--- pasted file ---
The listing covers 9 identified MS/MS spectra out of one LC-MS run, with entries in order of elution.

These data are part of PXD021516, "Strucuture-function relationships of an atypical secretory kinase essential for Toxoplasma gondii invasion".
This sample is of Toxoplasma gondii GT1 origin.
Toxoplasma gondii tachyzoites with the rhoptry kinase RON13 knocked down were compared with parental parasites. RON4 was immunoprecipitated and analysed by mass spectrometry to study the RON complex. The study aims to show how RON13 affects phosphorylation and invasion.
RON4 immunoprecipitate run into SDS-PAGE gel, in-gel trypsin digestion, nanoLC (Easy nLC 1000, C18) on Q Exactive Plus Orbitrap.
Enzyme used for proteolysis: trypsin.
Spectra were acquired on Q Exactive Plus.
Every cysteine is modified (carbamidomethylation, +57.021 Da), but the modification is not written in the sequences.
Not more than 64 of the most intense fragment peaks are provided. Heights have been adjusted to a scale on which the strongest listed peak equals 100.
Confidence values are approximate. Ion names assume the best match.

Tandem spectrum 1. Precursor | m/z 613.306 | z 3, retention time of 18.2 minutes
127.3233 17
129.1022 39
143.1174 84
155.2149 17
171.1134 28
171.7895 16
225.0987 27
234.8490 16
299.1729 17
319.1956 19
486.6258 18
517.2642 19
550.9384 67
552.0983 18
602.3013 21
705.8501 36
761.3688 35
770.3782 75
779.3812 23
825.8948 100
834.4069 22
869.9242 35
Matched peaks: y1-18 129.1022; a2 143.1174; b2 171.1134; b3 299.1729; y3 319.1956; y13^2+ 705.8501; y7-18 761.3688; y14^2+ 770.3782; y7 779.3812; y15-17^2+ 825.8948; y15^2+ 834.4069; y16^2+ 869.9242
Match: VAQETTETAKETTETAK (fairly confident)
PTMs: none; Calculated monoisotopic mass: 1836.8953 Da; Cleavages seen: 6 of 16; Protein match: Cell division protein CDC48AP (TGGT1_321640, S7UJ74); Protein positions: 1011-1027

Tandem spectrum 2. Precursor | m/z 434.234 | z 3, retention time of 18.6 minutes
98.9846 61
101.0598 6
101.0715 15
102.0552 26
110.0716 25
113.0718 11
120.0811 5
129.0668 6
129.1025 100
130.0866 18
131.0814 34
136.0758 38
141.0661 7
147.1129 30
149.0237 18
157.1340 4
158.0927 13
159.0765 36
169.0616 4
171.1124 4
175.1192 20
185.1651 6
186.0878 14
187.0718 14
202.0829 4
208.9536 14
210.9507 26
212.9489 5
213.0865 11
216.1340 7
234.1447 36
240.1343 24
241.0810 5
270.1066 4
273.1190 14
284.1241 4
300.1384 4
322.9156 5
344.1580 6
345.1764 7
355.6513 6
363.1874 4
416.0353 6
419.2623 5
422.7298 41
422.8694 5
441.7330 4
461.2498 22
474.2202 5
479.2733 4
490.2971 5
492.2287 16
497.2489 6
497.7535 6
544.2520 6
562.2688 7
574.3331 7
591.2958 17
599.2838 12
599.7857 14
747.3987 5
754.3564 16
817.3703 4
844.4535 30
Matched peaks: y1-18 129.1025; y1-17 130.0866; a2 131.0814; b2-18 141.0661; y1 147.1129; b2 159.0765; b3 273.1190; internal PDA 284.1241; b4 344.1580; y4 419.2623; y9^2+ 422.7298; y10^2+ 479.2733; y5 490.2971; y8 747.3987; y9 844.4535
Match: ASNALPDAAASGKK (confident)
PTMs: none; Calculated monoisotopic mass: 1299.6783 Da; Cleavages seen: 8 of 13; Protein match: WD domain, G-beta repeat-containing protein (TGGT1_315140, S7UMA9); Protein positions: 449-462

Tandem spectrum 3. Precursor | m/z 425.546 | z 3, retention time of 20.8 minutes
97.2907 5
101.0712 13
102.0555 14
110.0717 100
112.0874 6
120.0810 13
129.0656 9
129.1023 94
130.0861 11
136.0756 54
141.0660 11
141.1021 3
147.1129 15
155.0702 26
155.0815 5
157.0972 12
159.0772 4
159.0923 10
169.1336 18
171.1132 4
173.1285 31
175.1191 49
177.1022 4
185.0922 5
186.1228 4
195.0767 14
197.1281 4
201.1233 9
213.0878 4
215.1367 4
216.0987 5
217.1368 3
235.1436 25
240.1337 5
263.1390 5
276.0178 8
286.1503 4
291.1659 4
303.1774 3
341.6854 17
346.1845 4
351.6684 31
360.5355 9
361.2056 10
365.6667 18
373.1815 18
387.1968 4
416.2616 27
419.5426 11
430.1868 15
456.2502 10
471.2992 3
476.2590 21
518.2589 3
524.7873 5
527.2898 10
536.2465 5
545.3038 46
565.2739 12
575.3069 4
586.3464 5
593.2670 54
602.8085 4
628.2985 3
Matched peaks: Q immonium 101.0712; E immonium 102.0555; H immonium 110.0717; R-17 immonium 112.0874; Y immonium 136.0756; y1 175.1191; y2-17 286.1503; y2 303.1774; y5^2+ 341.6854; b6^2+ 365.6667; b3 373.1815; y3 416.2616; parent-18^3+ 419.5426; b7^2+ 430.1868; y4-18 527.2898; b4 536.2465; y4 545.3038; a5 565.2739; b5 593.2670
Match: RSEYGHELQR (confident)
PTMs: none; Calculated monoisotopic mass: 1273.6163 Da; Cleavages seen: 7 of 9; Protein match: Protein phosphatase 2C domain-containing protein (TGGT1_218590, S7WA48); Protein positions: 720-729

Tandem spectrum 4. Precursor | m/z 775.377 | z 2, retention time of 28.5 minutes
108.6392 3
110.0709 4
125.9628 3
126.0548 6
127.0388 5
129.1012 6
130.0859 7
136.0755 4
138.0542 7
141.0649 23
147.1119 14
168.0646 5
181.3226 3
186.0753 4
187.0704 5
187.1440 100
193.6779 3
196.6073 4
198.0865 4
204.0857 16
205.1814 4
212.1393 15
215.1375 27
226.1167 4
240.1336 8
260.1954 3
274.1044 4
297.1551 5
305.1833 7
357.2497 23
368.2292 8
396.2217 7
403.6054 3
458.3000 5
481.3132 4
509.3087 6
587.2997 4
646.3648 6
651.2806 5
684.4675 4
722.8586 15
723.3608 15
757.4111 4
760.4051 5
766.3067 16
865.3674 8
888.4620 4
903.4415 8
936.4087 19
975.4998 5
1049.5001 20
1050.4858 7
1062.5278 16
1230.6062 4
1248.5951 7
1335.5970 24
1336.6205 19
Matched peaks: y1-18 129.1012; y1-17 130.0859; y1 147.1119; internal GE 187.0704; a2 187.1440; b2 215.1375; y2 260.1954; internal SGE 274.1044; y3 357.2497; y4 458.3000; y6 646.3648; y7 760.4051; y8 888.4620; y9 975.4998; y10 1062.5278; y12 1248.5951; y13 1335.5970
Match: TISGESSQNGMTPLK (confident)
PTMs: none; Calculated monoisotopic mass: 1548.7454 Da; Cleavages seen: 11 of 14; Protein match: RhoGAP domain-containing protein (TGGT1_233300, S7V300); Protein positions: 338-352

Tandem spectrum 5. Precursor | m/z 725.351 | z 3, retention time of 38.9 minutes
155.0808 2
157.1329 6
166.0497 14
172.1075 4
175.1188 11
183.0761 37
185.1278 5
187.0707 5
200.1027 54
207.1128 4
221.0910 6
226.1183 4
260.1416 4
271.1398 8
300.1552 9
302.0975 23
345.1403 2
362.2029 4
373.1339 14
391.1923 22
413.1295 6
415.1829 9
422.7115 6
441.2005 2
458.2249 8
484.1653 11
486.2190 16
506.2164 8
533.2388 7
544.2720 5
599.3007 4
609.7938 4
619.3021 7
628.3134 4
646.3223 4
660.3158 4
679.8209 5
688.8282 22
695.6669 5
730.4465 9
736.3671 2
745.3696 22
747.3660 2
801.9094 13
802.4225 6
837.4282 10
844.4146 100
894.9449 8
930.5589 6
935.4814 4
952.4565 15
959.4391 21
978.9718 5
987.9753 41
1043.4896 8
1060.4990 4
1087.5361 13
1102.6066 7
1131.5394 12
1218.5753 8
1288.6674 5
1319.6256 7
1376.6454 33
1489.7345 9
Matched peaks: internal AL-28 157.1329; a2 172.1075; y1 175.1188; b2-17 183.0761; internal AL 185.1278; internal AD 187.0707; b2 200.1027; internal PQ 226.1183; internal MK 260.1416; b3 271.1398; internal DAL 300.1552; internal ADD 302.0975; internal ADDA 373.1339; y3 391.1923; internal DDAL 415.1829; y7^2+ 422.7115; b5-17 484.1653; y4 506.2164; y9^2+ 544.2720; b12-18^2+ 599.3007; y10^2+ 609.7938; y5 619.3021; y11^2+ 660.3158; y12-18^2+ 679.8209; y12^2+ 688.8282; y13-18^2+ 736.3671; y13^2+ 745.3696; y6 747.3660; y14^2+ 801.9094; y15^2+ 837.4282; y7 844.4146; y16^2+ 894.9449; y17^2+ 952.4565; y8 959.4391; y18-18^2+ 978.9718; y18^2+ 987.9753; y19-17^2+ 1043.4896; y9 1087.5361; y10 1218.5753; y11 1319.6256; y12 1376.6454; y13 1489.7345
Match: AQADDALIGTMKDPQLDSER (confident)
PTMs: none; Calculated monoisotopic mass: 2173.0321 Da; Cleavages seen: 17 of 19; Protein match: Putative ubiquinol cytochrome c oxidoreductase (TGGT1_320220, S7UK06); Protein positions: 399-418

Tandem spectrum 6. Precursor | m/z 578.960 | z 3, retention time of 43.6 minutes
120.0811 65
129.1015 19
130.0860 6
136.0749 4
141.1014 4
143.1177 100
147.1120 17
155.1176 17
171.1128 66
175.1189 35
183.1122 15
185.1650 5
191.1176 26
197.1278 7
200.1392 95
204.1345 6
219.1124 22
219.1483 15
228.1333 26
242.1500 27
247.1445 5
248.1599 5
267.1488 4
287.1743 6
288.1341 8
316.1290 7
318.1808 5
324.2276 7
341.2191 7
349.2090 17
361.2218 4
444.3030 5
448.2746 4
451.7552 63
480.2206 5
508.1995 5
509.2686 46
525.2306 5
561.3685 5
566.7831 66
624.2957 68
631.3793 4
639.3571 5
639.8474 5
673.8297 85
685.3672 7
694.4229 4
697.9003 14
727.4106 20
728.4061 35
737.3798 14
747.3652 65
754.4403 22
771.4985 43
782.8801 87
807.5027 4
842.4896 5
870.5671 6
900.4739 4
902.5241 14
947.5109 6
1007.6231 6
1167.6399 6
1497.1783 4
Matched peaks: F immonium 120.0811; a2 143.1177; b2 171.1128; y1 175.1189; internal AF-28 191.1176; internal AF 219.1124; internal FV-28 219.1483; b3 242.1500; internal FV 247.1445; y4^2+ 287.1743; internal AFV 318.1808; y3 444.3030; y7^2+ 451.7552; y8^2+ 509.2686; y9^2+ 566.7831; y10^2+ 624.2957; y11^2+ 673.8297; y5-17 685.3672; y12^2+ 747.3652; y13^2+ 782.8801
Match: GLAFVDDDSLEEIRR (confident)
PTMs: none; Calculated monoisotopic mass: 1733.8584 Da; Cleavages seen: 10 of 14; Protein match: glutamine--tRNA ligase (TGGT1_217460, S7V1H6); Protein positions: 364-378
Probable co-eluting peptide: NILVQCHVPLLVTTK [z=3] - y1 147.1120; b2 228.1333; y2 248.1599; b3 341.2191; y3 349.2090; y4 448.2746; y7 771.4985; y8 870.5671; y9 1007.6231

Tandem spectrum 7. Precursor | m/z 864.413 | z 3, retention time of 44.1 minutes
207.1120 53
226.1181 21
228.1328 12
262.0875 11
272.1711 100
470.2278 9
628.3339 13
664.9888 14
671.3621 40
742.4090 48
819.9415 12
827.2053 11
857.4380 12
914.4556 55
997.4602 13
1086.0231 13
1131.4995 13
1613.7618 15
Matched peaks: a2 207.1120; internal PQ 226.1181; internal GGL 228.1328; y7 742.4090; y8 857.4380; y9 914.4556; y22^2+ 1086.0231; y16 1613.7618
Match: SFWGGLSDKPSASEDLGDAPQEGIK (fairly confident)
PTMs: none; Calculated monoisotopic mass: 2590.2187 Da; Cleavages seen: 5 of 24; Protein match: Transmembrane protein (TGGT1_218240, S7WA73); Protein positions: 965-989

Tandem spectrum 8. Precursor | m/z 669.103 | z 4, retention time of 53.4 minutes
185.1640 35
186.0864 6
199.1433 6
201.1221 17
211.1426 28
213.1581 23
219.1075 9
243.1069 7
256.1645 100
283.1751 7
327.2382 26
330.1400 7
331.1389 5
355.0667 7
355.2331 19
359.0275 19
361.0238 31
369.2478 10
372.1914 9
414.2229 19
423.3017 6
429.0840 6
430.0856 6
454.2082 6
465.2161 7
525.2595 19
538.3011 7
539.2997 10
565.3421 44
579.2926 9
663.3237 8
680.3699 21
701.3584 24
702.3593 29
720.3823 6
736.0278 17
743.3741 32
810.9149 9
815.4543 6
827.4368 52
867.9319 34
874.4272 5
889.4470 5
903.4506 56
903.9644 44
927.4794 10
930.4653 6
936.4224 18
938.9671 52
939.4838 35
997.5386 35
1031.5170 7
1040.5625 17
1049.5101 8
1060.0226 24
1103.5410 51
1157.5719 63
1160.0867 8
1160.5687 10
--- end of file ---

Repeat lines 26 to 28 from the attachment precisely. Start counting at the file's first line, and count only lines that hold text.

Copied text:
602.3013 21
705.8501 36
761.3688 35